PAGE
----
Radiogenic isotope studies of crust-forming processes in the Lofoten-Vesterålen province of north Norway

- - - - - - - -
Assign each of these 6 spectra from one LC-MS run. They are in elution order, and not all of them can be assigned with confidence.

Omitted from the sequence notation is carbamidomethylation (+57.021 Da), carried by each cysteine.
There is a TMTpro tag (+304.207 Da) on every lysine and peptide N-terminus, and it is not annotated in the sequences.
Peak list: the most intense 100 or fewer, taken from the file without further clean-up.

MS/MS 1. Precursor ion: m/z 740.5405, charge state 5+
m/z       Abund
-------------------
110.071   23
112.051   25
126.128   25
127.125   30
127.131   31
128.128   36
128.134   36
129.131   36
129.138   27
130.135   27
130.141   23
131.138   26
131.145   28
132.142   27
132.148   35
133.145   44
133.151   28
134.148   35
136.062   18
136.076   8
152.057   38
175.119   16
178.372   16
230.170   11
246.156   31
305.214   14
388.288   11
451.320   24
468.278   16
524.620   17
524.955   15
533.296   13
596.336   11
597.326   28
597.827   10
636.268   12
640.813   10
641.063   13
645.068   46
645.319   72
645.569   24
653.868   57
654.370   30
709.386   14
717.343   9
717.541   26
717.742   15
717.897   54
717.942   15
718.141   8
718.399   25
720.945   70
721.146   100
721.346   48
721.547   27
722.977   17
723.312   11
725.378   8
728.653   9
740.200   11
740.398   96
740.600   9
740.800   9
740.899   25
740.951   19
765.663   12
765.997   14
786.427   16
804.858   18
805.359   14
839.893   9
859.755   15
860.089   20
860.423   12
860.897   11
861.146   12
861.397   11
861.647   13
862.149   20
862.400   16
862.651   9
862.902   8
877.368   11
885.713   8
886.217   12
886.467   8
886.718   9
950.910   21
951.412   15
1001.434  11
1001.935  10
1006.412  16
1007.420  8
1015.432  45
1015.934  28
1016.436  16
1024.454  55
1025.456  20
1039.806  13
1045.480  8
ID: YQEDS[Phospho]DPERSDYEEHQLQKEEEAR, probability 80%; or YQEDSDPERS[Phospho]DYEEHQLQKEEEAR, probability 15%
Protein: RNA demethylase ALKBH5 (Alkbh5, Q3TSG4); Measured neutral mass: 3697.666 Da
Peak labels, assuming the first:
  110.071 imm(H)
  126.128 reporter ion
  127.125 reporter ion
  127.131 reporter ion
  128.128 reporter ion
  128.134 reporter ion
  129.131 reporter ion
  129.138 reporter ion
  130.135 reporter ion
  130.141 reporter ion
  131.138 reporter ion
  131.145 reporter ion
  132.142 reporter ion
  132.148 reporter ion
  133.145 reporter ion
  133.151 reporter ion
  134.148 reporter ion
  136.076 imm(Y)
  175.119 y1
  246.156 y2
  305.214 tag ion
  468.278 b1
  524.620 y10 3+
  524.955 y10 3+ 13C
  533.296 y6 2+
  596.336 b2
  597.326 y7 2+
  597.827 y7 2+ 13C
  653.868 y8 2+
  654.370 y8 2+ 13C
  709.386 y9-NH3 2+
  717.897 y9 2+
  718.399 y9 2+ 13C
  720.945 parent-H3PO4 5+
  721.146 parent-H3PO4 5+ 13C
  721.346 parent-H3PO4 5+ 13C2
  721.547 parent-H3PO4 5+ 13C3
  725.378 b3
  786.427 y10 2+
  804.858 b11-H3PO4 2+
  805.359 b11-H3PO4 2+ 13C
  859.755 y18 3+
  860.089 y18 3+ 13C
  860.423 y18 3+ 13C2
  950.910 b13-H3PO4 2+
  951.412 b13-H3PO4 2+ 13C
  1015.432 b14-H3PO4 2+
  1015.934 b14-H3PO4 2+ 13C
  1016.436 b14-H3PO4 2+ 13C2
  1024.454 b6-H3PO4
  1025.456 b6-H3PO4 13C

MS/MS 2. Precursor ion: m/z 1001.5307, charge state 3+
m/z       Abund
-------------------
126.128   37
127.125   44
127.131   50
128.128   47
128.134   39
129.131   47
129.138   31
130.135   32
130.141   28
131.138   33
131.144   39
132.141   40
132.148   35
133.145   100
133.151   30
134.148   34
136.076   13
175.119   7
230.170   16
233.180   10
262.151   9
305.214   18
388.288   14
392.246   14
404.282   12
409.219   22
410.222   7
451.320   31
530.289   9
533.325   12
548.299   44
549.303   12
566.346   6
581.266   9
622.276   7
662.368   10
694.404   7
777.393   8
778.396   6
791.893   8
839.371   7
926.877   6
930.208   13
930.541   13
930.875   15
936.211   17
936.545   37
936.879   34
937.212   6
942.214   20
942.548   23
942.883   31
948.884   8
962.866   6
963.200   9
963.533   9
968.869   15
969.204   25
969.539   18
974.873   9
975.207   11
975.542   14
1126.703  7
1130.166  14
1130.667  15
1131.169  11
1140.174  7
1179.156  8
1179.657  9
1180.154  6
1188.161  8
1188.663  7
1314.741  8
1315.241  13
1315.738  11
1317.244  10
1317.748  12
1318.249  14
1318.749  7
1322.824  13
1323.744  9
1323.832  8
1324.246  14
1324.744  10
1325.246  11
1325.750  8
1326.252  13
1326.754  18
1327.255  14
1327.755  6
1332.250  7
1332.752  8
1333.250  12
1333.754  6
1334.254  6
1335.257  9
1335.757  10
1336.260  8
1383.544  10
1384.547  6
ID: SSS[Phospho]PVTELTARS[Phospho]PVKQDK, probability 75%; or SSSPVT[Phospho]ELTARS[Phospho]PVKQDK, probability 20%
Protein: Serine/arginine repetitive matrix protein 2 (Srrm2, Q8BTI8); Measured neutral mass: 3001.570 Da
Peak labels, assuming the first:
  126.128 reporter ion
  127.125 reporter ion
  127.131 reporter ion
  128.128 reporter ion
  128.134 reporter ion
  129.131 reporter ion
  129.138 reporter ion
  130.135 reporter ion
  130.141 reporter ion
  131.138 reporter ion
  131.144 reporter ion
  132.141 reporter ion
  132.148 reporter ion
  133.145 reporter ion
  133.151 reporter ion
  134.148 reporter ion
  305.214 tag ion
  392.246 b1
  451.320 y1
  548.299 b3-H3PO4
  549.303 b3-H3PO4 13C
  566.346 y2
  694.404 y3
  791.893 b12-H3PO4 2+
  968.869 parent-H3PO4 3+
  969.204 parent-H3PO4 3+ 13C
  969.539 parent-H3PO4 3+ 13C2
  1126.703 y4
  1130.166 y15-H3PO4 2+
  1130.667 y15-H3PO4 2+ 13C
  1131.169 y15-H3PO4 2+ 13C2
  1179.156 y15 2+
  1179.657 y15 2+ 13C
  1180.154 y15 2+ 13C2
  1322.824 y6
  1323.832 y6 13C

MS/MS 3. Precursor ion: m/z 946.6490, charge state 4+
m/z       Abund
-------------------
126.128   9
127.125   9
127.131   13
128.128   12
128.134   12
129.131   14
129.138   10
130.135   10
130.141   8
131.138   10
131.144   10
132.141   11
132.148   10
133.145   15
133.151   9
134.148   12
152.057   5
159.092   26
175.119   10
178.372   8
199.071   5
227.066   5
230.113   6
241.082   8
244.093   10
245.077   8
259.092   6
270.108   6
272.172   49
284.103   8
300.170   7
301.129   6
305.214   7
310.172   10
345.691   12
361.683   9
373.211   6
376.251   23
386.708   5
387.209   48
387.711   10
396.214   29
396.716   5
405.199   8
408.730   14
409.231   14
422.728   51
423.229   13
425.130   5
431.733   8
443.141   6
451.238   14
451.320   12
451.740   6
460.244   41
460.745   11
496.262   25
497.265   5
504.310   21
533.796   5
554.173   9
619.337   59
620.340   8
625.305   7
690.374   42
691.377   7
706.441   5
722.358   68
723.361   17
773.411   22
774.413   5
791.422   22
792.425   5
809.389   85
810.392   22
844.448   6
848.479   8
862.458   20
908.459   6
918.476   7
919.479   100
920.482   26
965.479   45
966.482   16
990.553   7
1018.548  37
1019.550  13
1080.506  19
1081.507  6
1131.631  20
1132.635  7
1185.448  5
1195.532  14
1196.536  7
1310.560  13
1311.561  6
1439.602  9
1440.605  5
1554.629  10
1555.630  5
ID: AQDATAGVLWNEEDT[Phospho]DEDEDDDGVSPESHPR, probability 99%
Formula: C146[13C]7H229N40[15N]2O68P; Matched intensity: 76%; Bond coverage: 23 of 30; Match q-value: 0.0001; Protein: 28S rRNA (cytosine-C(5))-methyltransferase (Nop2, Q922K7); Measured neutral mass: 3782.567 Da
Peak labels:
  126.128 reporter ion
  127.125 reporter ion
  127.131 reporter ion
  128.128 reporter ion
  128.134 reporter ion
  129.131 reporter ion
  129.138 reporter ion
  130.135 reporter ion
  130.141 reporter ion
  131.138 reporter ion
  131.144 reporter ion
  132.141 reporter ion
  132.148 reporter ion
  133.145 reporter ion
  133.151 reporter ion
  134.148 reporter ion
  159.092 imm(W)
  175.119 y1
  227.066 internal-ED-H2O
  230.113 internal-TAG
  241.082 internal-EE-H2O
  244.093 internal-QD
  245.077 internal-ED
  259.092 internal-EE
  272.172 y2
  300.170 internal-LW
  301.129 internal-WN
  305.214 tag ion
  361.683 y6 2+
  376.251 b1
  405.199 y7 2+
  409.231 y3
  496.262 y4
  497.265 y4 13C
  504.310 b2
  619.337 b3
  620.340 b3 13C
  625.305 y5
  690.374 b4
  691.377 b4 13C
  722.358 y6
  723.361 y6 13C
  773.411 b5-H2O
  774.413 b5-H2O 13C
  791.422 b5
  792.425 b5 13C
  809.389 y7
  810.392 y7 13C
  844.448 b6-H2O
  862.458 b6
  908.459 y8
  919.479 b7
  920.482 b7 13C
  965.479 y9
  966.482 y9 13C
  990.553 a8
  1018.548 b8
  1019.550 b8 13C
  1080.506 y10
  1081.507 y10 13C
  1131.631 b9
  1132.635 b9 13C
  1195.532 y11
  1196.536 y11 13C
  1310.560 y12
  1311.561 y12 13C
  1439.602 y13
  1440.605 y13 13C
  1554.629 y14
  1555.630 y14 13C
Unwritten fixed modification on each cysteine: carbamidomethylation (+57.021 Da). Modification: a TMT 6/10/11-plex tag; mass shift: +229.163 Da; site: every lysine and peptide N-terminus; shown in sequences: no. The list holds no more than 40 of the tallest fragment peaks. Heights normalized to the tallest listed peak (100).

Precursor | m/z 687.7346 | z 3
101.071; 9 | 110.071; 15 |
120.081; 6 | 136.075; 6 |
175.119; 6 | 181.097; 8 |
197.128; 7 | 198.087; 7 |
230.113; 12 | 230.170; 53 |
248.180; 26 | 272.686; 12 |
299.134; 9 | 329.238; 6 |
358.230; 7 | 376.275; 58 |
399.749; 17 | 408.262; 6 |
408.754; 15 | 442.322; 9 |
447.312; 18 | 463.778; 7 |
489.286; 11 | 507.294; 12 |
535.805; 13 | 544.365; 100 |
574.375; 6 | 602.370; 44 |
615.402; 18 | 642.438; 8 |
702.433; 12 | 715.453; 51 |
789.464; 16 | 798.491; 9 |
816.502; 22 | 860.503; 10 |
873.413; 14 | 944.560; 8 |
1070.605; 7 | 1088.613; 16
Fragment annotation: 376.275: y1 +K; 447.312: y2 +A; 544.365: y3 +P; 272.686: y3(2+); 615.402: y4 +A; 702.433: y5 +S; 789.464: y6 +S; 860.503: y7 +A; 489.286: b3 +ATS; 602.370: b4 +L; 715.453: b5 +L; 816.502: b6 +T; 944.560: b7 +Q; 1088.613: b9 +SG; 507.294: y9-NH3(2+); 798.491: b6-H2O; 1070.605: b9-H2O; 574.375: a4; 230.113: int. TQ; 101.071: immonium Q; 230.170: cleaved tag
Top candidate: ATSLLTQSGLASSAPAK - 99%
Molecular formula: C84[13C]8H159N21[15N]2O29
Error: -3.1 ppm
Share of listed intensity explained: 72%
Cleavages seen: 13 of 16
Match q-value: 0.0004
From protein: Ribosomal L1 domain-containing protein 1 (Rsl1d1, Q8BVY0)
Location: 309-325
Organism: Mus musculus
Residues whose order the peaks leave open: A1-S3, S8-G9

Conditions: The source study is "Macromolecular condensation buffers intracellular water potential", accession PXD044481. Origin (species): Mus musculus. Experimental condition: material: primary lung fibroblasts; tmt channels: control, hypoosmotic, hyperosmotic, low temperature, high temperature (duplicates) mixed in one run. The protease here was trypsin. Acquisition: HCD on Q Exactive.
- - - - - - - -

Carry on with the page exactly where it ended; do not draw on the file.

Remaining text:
The Lofoten-Vesterålen province of North Norway consists almost exclusively of Precambrian granulite-facies rocks. The oldest rocks in the province are monzonitic and dioritic migmatitic gneisses, the protoliths of which were formed at 2.7 Ga. The migmatites are overlain by a series of supracrustal gneisses, from 2.1 Ga, largely volcanogenic in origin, but with interbedded marbles and banded ironstones. The first occurrence of marble in western Lofoten is reported. Deposition in a subsiding back-arc basin or in an Andean- type environment on a thin continental margin is inferred. Both gneiss sequences were intruded by basic rocks at 1.8 Ga. The basic rocks could not have been formed simply by extraction from the mantle at 1.8 Ga. The required contribution from 2.7 Ga migmatites could be as much as 37%, but less if contamination took place via anatectic melts. The first report of eclogitic rocks from the Lofoten-Vesterålen province is made in this study; their formation is associated with shear deformation Both gneiss sequences and the basic rocks were intruded by mangeritic rocks at 1.8 - 1.7 Ga. Their chemical compositions can be explained by fractional crystallization from magmas formed from 2.7 Ga and 2.1 Ga gneisses and 1.8 Ga mantle-derived magmas. Parameters derived from Rb-Sr, Sm-Nd and U-Pb systems to express the relative proportions of crust and mantle contributions to the mangerites mutually correlate, supporting the crust-mantle source model for the mangerites. Mixing calculations suggest that the late Archaean contributes in excess of 50% by mass for almost all mangerites. Anatectic veins present, especially in the Moskenesøy supracrustal gneisses, are inferred to represent partial melts which coalesced to form the mangerites at higher structural levels. Anatexis was caused by basaltic underplating associated with limited crustal extension. Later rock-forming events were the emplacement of dolerite dykes; the 1.65 Ga Lødingen Granite; the Leknes Group metasediments and the Caledonian granite pegmatites.